Chronic Obstructive Pulmonary Disease (COPD)

Chronic Obstructive Pulmonary Disease (COPD) includes respiratory diseases such as emphysema, chronic bronchitis, certain types of bronchiectasis and chronic asthma. It is a condition that often goes undiagnosed, and it is estimated that in New Zealand around 200,000 adults may be affected. COPD is the fourth leading cause of death in New Zealand after ischaemic heart disease, stroke and lung cancer. With COPD, some of the airways are permanently blocked off and the lung tissue is damaged, making it hard to breathe. With emphysema the air sacs in the lungs are destroyed over time and people struggle to get enough oxygen. With chronic bronchitis, the airways get narrow with increased mucus production and inflammation. Most cases of COPD are caused by smoking and diagnosed in people over the age of 40.

Patients with COPD suffer from chronic cough, phlegm production, and breathlessness or wheezing. The symptoms of COPD are similar to asthma, however with asthma, the narrowing of the airways is usually reversible. In COPD the narrowing of the airways is not reversible. COPD patients may feel fatigued and tired, lose weight and suffer frequent chest infections. When severe there may be swelling in the ankles, feet and legs. People may find it harder to do normal activities without getting short of breath.

The main cause of COPD in 9 out of 10 cases is smoking. Long-term exposure to other lung irritants such as fumes, dust, second-hand smoke, air pollution and chemicals can also cause COPD. Some people have a genetic tendency to develop COPD due to being deficient in an enzyme that protects the lungs.

COPD is diagnosed through a combination of blood tests, x-rays (to rule out other illnesses) and lung function tests (spirometry). Spirometry measures how much you can breathe in and out of the lungs and how quickly you can breathe out. Your doctor can measure how COPD is progressing by using spirometry and help decide on the most suitable treatment.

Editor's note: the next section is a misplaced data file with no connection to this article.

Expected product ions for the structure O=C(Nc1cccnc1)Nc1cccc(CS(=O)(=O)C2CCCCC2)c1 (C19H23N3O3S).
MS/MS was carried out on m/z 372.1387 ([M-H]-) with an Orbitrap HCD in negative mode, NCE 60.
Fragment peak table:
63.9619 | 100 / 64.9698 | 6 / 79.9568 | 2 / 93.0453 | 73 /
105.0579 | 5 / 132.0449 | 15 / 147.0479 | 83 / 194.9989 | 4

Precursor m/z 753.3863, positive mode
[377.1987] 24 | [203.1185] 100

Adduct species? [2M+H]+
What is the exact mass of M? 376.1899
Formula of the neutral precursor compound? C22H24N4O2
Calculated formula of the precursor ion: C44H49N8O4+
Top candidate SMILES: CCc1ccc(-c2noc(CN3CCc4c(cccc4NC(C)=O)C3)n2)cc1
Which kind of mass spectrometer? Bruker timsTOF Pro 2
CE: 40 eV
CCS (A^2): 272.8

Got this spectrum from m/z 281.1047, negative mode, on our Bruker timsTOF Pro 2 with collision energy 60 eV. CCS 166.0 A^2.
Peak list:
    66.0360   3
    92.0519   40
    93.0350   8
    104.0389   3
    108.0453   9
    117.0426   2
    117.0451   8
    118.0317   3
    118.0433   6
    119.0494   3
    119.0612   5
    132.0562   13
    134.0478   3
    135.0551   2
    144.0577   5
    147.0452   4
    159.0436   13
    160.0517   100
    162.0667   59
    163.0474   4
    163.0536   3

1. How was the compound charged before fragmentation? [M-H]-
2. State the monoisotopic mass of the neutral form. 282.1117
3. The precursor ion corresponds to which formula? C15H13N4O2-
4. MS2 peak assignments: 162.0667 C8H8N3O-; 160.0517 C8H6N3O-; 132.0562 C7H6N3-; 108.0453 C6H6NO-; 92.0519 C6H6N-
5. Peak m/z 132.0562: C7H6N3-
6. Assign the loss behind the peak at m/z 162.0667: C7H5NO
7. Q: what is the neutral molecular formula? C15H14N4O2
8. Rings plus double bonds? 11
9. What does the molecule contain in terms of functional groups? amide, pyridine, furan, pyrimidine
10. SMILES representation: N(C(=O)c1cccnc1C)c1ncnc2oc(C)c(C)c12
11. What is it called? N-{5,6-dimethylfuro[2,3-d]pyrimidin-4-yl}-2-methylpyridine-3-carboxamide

The best treatment for this disease is to stop smoking. While this cannot reverse any damage that has already been done, it can prevent more damage. Medicines, mostly in the form of inhalers, are used to relieve symptoms, prevent flare-ups and decrease the inflammation in the airways that causes swelling and mucus production. The medicine in inhalers can get directly where it is needed, right into the lungs. Medicines called relievers (salbutamol, terbutaline, ipratropium) work within minutes to relax the muscles in the airways and open the airways. Long-acting medicines (tiotropium, salmeterol) need to be used every day, not just when a patient is breathless. These medicines also relax the airways but take longer to work and are longer-acting. Some inhalers contain steroids such as fluticasone and budesonide which reduce swelling and inflammation in the airways.

There are complications associated with this disease. People with COPD are more likely to catch colds, flu and pneumonia. Infections make it much more difficult to breathe and cause even further lung damage. Heart problems, and high blood pressure in the lung arteries are common, as is depression as COPD can prevent people from doing things they enjoy as well as causing stress due to living with a serious illness. People with COPD can experience exacerbations (flare-ups) when their symptoms suddenly get worse and persist over several days. During a flare-up a patient may need to increase their dose of reliever medication as well as use a spacer to aid the delivery of inhaler medicines into the lungs. Doctors often prescribe a short course of oral steroids and antibiotics if an infection has caused the flare-up.

Prevention for COPD is to never smoke, or quit if you currently smoke. Decrease your occupational exposure to lung irritants, using protective respiratory equipment at work or around the home. Get an annual flu vaccination and a regular vaccination against pneumococcal pneumonia to decrease your chance of a respiratory infection.

COPD progresses over time, and while it cannot be cured, it can be controlled and further damage can be prevented. People with COPD can expect a good quality of life with proper management and control of their symptoms.

This blog provides general information and discussion about medicine, health and related subjects. The information contained in the blog and in any linked mate­ri­als, are not intended nor implied to be a substitute for professional medical advice.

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